After the fire -a reflection on Notre Dame Cathedral You seemed to grow from the marrow of Earth, bones of limestone rising in gothic glory to pierce the sky, built of rock, but lifted by faith that could wield logic and harness reason in an age when ecstasy was still possible. You withstood the assaults of time and nature and humankind for eight centuries, only to be ignited by a present-day spark. Now your charred walls gaze on a wilderness of rubble; your ethereal stained-glass light is boarded-off and common sunshine floods your nave through a broken vault; the cool, rational logic of your architecture is threatened by a claw of mangled scaffolding. Today it is cranes that pierce the sky, skinny arms hovering over a patient on life support, state-of-the-art machinery nursing what modern technology injured. Those cutting-edge tools will clear the rubble and clean the walls, repair the roof and reinstall the stained glass, but they can’t revive the soaring joy that lifted stones into leaping arches and imagined that light could be holy. The radiant faith that could create your hallowed space is near to collapse, weakened by rampant reason, scorched by blazing skepticism, swaying beneath a claw of doubt.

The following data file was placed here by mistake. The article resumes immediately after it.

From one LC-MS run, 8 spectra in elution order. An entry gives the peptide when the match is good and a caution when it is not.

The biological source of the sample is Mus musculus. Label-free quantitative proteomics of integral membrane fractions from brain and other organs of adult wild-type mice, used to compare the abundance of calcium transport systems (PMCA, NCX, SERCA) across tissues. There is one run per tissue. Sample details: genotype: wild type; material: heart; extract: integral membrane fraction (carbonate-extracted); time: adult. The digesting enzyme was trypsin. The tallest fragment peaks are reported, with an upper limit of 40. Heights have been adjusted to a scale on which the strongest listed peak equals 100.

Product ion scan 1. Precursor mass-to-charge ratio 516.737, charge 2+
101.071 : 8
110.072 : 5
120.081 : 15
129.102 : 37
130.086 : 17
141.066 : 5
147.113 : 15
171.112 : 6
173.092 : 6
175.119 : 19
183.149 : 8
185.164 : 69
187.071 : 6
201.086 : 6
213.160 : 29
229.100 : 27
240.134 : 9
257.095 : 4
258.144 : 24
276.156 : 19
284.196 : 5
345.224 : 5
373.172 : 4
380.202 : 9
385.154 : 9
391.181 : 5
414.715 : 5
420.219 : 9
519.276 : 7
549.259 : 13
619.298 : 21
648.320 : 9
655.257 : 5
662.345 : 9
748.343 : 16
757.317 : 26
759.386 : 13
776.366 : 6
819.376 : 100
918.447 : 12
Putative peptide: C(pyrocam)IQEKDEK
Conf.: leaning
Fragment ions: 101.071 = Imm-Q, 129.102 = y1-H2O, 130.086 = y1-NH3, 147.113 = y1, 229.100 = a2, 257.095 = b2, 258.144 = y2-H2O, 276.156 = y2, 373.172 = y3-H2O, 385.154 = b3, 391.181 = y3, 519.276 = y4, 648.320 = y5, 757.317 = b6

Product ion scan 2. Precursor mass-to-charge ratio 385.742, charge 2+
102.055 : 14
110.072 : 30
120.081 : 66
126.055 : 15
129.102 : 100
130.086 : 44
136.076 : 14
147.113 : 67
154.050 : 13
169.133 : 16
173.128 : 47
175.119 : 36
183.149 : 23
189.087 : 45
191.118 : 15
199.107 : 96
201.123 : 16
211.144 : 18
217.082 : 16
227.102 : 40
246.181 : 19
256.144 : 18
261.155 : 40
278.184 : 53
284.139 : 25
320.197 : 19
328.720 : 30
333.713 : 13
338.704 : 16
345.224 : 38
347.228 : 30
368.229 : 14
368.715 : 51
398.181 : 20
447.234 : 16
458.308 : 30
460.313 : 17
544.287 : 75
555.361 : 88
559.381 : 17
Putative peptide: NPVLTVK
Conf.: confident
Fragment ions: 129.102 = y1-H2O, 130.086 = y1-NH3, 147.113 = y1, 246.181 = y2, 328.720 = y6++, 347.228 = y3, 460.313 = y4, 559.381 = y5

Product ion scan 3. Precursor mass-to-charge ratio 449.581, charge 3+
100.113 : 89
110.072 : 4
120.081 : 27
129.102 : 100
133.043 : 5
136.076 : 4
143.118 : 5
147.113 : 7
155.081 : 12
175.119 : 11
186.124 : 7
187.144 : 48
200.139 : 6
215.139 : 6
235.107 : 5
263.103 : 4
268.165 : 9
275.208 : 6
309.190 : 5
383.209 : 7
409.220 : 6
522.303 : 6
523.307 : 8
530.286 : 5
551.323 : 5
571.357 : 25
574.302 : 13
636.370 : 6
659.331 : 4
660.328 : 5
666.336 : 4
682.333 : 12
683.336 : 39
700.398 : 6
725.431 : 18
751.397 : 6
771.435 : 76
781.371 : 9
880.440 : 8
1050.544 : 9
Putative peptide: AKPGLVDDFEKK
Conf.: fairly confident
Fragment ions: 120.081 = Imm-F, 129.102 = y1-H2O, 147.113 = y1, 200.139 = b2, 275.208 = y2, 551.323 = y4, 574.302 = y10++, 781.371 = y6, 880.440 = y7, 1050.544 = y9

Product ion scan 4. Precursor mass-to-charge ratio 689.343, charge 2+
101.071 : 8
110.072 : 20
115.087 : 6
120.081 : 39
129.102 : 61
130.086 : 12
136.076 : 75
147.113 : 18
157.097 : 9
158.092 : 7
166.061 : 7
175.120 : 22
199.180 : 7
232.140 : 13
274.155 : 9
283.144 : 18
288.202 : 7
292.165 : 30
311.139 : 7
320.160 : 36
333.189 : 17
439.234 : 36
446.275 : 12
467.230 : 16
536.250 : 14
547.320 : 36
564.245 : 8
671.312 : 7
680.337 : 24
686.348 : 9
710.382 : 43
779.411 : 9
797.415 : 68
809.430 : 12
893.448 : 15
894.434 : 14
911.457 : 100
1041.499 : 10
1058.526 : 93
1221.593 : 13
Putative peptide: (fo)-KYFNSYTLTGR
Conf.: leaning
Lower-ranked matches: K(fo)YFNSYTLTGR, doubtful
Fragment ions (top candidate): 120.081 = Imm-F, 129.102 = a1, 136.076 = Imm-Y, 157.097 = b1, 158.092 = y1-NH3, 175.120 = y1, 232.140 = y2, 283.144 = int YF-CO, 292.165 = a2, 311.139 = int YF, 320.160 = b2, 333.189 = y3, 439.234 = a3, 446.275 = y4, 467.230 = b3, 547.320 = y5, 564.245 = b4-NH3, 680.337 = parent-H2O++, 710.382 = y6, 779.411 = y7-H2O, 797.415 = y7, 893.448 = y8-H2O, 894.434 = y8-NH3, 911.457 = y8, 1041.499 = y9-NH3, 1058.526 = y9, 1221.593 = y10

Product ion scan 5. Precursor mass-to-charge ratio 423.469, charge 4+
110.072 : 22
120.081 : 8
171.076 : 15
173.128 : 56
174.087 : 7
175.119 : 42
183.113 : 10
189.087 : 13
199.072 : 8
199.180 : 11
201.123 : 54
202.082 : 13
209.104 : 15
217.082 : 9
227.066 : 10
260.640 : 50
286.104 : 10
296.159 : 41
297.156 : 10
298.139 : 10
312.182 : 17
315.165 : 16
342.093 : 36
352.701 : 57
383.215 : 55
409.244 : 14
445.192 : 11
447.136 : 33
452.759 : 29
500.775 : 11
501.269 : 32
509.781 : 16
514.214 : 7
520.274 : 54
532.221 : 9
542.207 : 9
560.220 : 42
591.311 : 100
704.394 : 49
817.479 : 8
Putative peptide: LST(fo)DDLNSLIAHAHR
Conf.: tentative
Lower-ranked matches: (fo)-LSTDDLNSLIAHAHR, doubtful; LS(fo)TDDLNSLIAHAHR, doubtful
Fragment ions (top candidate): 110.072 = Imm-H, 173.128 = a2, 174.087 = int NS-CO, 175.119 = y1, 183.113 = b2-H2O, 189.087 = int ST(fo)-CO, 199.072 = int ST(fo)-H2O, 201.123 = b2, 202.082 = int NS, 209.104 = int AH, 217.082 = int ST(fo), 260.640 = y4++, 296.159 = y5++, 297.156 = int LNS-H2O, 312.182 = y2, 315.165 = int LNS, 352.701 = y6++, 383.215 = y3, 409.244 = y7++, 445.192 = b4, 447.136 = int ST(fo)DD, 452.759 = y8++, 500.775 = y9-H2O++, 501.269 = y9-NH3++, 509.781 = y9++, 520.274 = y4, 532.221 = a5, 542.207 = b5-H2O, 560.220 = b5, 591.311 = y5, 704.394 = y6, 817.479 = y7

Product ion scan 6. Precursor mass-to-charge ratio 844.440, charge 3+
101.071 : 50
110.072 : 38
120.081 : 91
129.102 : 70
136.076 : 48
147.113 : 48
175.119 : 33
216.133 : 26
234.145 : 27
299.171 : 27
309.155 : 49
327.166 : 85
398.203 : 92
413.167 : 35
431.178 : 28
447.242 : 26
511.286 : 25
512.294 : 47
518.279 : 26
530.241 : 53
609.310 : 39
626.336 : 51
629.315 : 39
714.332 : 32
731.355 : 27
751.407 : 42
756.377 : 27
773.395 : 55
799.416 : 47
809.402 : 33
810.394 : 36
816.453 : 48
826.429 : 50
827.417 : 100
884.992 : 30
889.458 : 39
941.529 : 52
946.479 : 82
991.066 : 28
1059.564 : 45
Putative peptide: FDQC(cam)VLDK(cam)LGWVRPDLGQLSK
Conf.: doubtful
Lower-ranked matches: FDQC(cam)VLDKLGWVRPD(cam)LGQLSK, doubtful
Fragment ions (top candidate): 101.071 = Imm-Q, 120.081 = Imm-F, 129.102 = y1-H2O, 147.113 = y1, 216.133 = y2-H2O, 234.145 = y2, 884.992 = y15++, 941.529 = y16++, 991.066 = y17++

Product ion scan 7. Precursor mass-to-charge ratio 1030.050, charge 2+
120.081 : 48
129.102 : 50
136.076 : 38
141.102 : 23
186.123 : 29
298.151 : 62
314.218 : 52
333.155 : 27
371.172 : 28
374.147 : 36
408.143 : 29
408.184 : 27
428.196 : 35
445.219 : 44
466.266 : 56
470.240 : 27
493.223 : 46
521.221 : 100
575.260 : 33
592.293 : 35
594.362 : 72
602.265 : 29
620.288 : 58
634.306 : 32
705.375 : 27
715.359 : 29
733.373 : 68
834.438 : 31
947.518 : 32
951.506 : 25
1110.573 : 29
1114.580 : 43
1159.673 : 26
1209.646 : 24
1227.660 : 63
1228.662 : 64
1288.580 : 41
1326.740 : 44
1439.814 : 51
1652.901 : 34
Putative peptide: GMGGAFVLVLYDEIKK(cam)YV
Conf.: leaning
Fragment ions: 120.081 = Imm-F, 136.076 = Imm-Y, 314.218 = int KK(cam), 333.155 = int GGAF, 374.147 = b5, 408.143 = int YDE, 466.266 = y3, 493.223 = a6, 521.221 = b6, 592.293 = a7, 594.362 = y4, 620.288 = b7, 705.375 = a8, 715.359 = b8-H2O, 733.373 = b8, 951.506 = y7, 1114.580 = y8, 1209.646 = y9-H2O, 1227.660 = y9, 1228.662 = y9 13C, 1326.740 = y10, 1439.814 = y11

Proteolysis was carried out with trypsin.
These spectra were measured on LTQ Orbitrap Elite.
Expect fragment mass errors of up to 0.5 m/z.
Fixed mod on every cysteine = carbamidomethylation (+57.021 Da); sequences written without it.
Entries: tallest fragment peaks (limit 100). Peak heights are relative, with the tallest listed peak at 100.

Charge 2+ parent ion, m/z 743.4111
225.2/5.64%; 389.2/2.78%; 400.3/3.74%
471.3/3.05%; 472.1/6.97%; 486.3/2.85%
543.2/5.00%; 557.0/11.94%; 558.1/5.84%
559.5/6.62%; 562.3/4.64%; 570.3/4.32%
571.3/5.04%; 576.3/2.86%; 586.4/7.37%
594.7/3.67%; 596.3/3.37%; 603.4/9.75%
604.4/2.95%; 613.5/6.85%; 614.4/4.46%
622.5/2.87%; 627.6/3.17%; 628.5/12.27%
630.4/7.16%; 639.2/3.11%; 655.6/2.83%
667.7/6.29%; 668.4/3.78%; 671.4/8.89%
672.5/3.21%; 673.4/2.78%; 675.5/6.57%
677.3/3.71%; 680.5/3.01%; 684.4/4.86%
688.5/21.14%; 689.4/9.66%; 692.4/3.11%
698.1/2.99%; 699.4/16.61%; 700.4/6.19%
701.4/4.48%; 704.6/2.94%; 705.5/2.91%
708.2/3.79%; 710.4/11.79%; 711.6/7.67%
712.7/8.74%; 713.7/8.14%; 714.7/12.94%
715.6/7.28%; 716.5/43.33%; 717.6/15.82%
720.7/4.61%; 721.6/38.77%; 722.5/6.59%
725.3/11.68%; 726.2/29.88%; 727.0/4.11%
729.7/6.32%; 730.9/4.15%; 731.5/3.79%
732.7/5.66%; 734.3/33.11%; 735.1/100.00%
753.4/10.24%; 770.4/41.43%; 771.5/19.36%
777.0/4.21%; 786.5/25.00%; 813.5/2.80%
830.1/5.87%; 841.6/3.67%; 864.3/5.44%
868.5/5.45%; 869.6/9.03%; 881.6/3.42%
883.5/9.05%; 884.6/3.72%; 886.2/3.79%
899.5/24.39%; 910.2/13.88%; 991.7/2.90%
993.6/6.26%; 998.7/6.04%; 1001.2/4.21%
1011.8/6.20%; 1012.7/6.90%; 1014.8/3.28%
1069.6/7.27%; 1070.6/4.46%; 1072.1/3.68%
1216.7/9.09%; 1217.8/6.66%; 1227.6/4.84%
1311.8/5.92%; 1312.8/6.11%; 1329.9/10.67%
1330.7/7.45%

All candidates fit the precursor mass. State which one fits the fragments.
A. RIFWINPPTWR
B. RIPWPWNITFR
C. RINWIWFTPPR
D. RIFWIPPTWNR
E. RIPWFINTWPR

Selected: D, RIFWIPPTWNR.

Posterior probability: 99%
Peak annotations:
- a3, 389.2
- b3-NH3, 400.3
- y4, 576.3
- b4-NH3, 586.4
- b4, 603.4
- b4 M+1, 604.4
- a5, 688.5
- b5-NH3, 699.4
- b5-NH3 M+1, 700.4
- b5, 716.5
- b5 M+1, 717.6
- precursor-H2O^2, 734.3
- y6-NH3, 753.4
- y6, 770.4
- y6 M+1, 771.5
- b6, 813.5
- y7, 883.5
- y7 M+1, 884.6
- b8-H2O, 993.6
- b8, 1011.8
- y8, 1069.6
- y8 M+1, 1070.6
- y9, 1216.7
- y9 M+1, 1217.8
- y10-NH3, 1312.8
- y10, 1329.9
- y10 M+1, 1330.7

Karen Ulm Rettig has a Fine Arts degree and began writing poetry when in her 30s. She is a member of Cincinnati Writers’ Project and has published one book, titled Finding God: Our Quest for a Deity and the Dragons We Meet On the Way. Find her online at karenulmrettig.com.
Beautiful. “weakened by rampant reason.” It is often said the decline in faith started with Descarte (or was legitimised by him); do you agree?